Why Every Business Immigration Attorney Wants a Piece of the Start-Up Pie
For many immigration business practitioners, representing start-ups can be a very lucrative business strategy, potentially propelling your law practice into a higher profile firm if/when the start-up ramps up and begins growing at a fast pace. Earlier this year, Business Insider featured an article about the top 25 hottest locations for start-up companies. According to the article, eight of the top 25 cities were located in the U.S., ranked below.
1. Silicon Valley (San Francisco, Palo Alto, San Jose, Oakland),
2. New York City (NYC, Brooklyn),
6. Los Angeles,
19. Austin, and
24. Washington D.C.
Location Location Location?
Does your practice have to be located where the start-ups are located? The old real estate adage “location, location, location” may not necessarily apply in the field of immigration law practice. Critical aspects for most start-up founders and companies who seek immigration counsel are 1) substantive legal knowledge and the ability to provide a range of options, 2) level of responsiveness, and 3) legal costs (though not always in that order). In the age of the internet, Skype, WebEx and other technologies that facilitate lightning speed face-to-face communications, you may only be limited by your level of expertise. This is precisely where the adoption of animmigration case management software may give you an edge over other law practices. By adopting technologies that reflect the innovation of today’s start-ups, and effectively optimizing that technology, you can more closely align your values to your clients’ values.
Most Commonly Asked Start-Up Questions?
In the Bay Area (California), the start-up pulse is palpable. Every corner you turn is a start-up founder or wannabe, incubators and investors. This excitement no doubt has spilled onto the internet. Many start-up founders/companies have similar questions when it comes to immigration issues:
A) How can a start-up founder establish the company in the U.S. while on another (work-authorized) non-immigrant visa?
B) How can a start-up overcome “Ability to Pay” issues?
C) How will a start-up founders’ criminal background affect future immigration issues?
D) How can a start-up founder obtain a greencard in the future and how long would it take?
E) How much money is needed to qualify as a “substantial” amount for a treaty investment visa?
F) What is Congress doing about the Start-Up Visa Act? Will it ever get passed?
These questions are not so far out. They require practitioners to research H, L, E-2, E-3, TN, PERM in more detail with a slant towards the start-up’s perspective. Most importantly, practitioners who are actively catering to start-up communities should definitely be monitoring congressional advancements related to the Start-Up Visa Act in order to deliver timely news updates to clients.
Meeting Founders and Providing a Value
Do you have to hang out where the entrepreneurs hang out? If hobnobbing with 20-something start-up founders is not your cup of tea, there are certainly other ways of getting your practice’s name “out there.” Advocacy on your clients’ behalf can help market your law practice as a start-up-friendly law practice and provide exposure for your firm. Posting on an opinion-editorial on a popular blog post (like Case Management Guru) and other news or websites are other ways to gain exposure. Providing original, educational content via webinars or articles can also be an important medium to showcase your expertise and your openness to helping start-ups. I stress “original” because there is so much readily available content on the internet. It’s important for practitioners to devise content that reflects their personal signature, tone and style. While the internet may be an amalgam of wild-west approaches, friendly “borrowing” of others content without appropriate attribution can land practitioners in copyright-hot-water, not to mention a loss of credibility.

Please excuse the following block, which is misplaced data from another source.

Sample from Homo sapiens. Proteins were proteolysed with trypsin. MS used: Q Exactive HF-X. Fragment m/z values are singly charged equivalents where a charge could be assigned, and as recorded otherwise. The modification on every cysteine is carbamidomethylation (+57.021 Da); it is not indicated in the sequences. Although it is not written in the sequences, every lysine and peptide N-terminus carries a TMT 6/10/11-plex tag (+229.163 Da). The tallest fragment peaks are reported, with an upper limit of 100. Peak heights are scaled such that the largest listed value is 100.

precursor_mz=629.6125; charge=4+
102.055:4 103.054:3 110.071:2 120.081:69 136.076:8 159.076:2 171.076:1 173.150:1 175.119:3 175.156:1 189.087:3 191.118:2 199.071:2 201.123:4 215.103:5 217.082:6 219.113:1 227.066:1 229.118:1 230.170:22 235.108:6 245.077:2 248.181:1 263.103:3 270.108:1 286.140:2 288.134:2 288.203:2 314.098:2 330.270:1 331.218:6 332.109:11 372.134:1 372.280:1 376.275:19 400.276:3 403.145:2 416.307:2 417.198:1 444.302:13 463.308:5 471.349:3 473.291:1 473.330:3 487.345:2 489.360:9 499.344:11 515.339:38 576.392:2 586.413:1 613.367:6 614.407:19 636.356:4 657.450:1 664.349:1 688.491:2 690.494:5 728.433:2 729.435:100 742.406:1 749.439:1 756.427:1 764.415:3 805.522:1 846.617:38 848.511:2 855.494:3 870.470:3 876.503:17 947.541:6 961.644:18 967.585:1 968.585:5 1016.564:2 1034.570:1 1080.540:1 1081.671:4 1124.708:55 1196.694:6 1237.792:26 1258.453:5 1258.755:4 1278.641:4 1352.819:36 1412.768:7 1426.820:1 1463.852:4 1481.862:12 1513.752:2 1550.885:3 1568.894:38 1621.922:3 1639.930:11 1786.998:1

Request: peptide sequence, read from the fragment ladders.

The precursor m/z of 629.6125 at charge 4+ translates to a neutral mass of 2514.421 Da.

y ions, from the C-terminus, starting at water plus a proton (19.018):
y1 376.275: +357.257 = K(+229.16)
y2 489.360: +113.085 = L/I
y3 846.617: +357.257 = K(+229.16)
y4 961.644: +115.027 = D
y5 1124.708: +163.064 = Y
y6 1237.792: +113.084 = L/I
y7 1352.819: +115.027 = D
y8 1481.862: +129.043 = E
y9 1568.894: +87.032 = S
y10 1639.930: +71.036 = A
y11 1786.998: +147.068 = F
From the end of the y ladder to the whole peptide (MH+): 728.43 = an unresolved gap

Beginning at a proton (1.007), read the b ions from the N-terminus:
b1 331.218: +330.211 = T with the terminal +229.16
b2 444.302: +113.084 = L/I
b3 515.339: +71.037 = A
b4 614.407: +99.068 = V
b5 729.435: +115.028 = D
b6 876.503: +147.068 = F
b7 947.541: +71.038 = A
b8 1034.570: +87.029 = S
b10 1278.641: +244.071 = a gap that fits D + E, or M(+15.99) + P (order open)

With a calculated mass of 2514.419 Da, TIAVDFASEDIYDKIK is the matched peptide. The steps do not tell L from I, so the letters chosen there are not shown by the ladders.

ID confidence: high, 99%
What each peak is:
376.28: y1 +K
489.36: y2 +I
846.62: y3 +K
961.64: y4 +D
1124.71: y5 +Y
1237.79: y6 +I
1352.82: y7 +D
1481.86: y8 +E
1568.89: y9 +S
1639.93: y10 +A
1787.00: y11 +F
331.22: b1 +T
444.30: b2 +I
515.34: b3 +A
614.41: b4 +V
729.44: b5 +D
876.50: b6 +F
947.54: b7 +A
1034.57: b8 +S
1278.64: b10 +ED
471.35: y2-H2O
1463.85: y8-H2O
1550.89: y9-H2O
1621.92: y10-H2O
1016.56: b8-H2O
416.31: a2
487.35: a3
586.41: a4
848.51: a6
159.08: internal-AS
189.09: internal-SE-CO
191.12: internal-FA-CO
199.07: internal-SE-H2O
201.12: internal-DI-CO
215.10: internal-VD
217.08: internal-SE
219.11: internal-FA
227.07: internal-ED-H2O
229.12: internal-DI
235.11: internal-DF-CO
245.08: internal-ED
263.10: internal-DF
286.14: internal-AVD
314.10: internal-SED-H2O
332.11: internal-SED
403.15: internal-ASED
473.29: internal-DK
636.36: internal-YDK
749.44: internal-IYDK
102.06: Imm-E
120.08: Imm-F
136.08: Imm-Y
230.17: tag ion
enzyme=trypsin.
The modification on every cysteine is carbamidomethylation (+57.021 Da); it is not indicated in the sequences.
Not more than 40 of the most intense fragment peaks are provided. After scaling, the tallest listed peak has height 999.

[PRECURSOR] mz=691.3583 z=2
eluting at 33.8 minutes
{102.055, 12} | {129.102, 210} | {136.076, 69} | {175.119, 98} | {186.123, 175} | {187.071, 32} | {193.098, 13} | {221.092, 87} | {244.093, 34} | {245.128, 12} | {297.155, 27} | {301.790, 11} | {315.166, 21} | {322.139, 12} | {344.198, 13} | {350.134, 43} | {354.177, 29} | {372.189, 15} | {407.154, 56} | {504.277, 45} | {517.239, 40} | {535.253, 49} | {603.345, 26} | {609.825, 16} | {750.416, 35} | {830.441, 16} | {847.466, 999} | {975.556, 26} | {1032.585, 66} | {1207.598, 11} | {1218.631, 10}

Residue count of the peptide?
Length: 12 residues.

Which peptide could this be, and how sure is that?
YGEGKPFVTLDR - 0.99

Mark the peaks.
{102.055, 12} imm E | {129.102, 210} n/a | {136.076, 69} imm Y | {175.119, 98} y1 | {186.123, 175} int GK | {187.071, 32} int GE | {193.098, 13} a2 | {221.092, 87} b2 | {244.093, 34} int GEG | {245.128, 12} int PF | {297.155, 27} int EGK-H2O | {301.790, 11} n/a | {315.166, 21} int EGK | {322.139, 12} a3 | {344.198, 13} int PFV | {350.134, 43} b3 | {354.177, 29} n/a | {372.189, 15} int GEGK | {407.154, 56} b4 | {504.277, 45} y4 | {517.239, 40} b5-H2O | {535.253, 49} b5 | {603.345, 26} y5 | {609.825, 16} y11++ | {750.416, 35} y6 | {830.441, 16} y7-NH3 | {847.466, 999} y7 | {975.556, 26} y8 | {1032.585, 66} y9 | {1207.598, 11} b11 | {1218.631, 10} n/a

Another way to demonstrate legal expertise is to provide “generic” answers to legal questions in private forums. If performed correctly, it can lend additional credibility, though there is significant danger that it may inadvertently be considered dispensing legal advice and creating a de facto attorney-client relationship. The best approach is to check with the applicable state bar association for guidance on this matter. [Stay tuned as I will follow up with a more detailed article on this specific issue.]
Once you begin accruing start-up clients, it’s important to continue to grow that aspect of your practice by encouraging referrals. In any practice, word-of-mouth referrals can become a strong source of new clients because the relationship is prefaced on a level of trust and credibility already established by the referring party.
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In November, we commonly pause to give thanks but it’s never too late to review other opportunities for expanding your practice. Have you recently targeted a new demographic for your practice? What tactics have worked for you and what tactics have not? We’d love to hear from you. Please send us your comments.